\ [\ overline {x} = \ frac {\ mathrm {sum \ of all \ values} \ mathrm {e}} {\ mathrm {number \ of \ values}} \]

Another important value is the so-called mode or mode value. The mode or modal value is the value which has the greatest absolute frequency. In our case, the note good appears the most frequently, namely three times.

So the mode value or mode in our example is: $ x_M = 3 $.

Mean value, arithmetic mean, original list, ranking list, statistics | Math by Daniel Jung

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Median and central value

The median or central value $ \ tilde {x} $ ("x snake") is the value that is in the middle of an ordered ranking list. In order to be able to determine the median, an ordered ranking list must first be created. We now assume that we have the following ordered ranking list:
\[1,\ 2,\ 3,\ 4,\ 5\]
At the beginning we notice that the number of our values ​​is an odd number, namely five. You can see at first glance that the 3 is in the middle or in the center of our ranked list.

The median in this example is: $ \ tilde {x} = 3 $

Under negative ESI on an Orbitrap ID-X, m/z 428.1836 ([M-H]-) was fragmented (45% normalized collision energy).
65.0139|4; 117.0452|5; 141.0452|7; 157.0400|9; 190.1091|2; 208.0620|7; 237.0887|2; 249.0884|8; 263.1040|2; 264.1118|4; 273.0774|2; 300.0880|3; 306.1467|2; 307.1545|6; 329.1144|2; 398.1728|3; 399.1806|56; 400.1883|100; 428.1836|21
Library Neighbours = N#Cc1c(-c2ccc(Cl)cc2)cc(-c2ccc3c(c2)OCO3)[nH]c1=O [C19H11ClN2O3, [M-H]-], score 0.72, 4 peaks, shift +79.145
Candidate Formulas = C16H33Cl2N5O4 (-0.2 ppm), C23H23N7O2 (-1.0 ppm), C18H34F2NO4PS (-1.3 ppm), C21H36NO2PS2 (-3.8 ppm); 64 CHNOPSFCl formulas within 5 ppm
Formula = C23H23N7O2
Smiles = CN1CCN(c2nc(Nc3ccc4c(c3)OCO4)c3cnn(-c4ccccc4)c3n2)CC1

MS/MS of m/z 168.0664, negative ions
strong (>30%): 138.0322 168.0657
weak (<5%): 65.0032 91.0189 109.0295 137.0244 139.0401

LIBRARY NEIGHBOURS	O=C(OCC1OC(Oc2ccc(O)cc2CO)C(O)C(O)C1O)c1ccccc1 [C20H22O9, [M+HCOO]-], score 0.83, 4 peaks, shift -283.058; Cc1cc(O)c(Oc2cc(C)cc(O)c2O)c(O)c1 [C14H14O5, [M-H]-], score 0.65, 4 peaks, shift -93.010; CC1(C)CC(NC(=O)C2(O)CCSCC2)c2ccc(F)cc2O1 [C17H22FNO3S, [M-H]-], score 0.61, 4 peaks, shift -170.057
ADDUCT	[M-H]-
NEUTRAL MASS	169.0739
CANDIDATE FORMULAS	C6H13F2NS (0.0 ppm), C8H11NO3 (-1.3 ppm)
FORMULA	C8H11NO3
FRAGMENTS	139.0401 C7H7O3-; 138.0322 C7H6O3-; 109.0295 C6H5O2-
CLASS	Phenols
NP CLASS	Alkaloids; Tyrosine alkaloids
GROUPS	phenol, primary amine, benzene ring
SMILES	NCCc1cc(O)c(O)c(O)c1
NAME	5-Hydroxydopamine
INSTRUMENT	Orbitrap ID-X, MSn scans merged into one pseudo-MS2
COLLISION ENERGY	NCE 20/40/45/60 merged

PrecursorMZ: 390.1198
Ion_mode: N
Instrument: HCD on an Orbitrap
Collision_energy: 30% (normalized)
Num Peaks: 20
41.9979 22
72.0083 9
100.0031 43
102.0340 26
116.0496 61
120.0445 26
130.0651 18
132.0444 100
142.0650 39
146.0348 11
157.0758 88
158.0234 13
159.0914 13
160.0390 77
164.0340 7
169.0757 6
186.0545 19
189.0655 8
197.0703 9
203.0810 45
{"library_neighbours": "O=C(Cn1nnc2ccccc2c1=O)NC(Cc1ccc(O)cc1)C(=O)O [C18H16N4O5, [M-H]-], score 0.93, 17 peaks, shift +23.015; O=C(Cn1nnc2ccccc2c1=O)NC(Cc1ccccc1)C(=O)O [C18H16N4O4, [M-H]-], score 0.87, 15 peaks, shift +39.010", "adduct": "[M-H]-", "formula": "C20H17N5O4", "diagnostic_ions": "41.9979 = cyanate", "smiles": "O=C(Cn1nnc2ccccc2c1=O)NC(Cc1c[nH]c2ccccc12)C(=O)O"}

We also want to look at how to determine the median if the number of our values ​​is an even number. We look at the following ranking list:
\[1,\ 2,\ 3,\ 4,\ 5,\ 6\]
If we look at this ranking, we quickly see that there is no real center or real center from which we can read the median directly. In such cases you look at the two values ​​in the middle and form the arithmetic mean from these two values. In our case, the median would be the mean of the two values ​​3 and 4:
\ [\ tilde {x} = \ overline {x} = \ frac {3 + 4} {2} = \ frac {7} {2} = 3.5 \]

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Stripe, column and pie charts

Data can be presented clearly by using different diagram types. Let’s look at the following example. We assume that a company produces tables in different colors. It produces light gray, medium gray and dark gray tables. During the last production, the following quantities were produced in the different colors: